The Speech President Obama Cannot Give

CHARLESTON, SC - JUNE 26:  President Barack Obama sings 'Amazing Grace' as he delivers the eulogy for South Carolina state se
CHARLESTON, SC - JUNE 26: President Barack Obama sings 'Amazing Grace' as he delivers the eulogy for South Carolina state senator and Rev. Clementa Pinckney during Pinckney's funeral service June 26, 2015 in Charleston, South Carolina. Suspected shooter Dylann Roof, 21, is accused of killing nine people on June 17th during a prayer meeting in the church, which is one of the nation's oldest black churches in Charleston. (Photo by Joe Raedle/Getty Images)

Healing is a painful process. Even the smallest scrapes and burns will itch intensely and scar before disappearing. President Barack Obama's eulogy for Reverend Clementa Pinckney and his spiritual family at Mother Emanuel AME Church offered a unique balm in the annals of American history. His words acknowledged arguably the worst scar on the nation's soul - white supremacy. Unlike any previous president, Obama unified nearly all Americans with a call to equal justice that no preceding generation had any realistic expectation to achieve. It was a moment desperately imagined by the voters who supported him in 2008 and 2012. It was an impossible expectation to meet. Yet, somehow, his simultaneous courage and vulnerability lifted virtually every witness to a new testimony.

For his doubters and detractors, last week was a combination of stinging political blows as the Fair Housing Act, Affordable Care Act and the sanctity of universal marriage equality all received the stamp of Constitutional legitimacy from the Supreme Court. The president extended a generous hand to his opponents in the eulogy. Against their strident cynicism, he reminded the audience about the promise of inalienable human rights. His challenge was to embrace difference and diversity in the spirit of social trust. The ongoing struggle from this perspective is the effort to balance skepticism about government with a larger civic faith in both the national and global bodies.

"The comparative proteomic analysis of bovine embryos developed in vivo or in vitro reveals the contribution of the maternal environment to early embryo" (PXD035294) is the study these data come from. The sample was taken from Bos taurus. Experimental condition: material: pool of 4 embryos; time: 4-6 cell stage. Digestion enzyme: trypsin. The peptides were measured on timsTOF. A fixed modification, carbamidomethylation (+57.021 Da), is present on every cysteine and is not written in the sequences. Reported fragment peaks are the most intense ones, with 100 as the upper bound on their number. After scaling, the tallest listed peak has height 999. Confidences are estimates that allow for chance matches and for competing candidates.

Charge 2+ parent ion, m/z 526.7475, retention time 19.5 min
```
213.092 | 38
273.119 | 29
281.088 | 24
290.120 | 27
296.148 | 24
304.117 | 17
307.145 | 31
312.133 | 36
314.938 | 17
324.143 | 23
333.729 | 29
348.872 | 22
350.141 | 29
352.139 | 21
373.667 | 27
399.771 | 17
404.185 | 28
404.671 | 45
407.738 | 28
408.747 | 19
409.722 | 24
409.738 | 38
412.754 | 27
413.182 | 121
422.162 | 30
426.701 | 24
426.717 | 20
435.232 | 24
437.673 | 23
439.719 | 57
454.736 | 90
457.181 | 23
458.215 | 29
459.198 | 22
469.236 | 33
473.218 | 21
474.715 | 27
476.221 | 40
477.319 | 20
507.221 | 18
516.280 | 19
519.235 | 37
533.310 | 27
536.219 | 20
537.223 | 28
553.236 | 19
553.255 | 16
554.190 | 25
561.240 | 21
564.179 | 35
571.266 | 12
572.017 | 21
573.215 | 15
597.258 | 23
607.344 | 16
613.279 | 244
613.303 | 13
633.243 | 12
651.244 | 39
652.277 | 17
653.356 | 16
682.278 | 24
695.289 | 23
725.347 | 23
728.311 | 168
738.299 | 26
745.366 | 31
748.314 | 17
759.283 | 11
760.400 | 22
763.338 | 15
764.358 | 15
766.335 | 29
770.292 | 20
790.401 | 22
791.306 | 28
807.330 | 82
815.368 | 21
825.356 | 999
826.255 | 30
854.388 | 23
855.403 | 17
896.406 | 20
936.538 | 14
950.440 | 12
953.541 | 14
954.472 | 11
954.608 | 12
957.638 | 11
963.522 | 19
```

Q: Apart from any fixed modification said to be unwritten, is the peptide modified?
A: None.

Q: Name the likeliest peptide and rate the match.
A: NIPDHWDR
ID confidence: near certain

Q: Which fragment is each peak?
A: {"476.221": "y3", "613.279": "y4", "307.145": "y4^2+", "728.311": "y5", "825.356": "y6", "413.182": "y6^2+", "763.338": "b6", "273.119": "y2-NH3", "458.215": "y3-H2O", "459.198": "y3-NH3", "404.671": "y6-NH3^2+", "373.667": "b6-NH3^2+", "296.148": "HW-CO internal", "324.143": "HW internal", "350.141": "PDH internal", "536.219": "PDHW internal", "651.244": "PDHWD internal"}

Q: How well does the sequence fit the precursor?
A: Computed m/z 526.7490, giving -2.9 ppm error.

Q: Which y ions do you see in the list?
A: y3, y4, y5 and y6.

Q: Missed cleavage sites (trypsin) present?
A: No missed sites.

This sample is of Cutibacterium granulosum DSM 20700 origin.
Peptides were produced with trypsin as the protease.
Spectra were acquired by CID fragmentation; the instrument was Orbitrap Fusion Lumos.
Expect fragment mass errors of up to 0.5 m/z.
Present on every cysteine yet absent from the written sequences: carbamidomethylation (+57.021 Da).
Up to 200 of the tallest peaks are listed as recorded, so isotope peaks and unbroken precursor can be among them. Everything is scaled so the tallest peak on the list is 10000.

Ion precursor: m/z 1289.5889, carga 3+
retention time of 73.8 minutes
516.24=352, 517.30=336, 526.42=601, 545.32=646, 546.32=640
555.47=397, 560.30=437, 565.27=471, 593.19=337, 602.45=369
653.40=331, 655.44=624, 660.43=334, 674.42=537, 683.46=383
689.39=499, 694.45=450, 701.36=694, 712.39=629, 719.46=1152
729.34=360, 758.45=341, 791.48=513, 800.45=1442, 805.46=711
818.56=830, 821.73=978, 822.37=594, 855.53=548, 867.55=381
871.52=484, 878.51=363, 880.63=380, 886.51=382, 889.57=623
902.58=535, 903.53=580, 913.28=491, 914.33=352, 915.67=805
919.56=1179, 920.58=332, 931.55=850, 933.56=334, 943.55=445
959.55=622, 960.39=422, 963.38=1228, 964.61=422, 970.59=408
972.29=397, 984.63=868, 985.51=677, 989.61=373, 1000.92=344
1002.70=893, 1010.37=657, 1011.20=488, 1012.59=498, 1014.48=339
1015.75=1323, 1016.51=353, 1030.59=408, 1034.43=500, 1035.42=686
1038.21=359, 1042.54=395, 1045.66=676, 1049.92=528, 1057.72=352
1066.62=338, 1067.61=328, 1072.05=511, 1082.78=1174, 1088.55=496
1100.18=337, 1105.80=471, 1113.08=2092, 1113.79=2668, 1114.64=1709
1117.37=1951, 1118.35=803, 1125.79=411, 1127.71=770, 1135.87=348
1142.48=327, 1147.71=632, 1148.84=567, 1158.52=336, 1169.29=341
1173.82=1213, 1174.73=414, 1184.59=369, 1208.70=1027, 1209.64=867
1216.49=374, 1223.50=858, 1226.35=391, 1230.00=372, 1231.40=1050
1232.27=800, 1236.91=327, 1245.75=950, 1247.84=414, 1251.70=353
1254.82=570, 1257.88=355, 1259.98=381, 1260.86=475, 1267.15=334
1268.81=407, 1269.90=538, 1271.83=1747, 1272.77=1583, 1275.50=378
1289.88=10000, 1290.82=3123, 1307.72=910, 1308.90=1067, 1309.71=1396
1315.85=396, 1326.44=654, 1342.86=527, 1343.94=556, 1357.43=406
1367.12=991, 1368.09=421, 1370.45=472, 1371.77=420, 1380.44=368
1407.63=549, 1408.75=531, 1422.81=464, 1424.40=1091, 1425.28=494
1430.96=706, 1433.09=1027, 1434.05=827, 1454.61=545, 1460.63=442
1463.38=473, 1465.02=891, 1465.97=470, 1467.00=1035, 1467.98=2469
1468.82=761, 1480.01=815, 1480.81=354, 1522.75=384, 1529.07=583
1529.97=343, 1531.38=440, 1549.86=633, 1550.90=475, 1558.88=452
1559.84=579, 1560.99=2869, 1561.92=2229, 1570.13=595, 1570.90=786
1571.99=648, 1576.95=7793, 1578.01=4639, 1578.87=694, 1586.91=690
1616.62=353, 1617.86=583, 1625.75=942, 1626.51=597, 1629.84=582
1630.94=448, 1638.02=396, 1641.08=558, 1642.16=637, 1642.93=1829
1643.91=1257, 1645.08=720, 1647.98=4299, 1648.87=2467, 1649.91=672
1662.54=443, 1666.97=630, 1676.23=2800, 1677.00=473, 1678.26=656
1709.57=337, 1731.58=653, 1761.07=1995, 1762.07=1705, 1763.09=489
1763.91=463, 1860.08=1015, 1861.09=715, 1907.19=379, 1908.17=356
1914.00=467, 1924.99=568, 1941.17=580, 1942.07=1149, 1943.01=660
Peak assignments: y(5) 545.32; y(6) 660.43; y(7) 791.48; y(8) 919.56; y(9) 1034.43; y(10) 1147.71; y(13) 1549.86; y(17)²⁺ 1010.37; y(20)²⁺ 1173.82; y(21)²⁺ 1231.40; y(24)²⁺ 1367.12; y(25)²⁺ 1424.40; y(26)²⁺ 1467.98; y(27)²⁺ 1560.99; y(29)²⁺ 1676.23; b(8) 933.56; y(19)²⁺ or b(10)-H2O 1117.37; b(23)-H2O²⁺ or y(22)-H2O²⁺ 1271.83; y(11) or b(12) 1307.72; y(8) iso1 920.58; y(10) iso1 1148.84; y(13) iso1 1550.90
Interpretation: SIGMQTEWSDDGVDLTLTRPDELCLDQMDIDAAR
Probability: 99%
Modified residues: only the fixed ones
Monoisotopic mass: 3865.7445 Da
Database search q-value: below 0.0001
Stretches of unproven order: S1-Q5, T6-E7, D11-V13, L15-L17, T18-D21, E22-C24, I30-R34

Most of the healing force in the eulogy focused on the grievous losses that the president's most ardent supporters have suffered - both during his time in office and for no less than 13 generations prior. The immediacy of the terrorist attack in Charleston sparked the painful reflection that burdened every word he delivered. The last three years of increasingly devastating news reports about the killing of African Americans gave way to a special outrage. For a generation whose memories of Selma, Montgomery, Birmingham, Little Rock, Wilmington and Ruleville shaped unprecedented breakthroughs in creating an inclusive society, the fresh wounds in Sanford, Ferguson, Staten Island, McKinney, Baltimore and Charleston carried a deeper trauma as young activists experienced their baleful initiation.

The national horror from a decade in war abroad and an infamous litany of mass murders across the continent compounded the specific history of racial violence, creating a nation starved for absolution, forgiveness, mercy and grace. While prayer and faith can carry the president's supporters along the road to a better society, his eulogy challenged them to take action. In this way, he insisted on individual responsibility to create a common good. This new social contract must rely on formerly enslaved Africans creating sustainable, global cooperatives with the children of immigrants, new and old. A generation with no personal memories of the previous century must reinvigorate values and traditions. The entire Obama coalition must place new limits on the role of government in a free world, so that new freedoms may still be discovered.

This speech is the one President Obama cannot give. It is a blueprint for a divided people - both Americans and humanity everywhere. How do we fulfill the promise of the Declaration of Independence: "We hold these truths to be self-evident that all [people] are created equal?" A first step into this uncertain future is an agenda more ambitious than Affirmative Action. An executive order for equal justice - in commerce, in education, in health care and in mobility - would mark a new day that honors generations of freedom fighters from David Walker and Lucy Terry to Bree Newsome and Pinckney.

Local and regional organizations would compile data on effective interventions to close the racial-wealth gap, to restore the excellence of public education, to guarantee sound medical practices and to secure safe travel across the G20 nations. Civil Rights organizations, school districts and universities have extensive resources to build this infrastructure by the end of 2015. Between President Obama's final State of the Union address in 2016 and the inauguration of the next president in January 2017, a global coalition can realize freedom dreams on an extraordinary scale. Neither the responsibility nor the legacy is the president's, however. They are ours.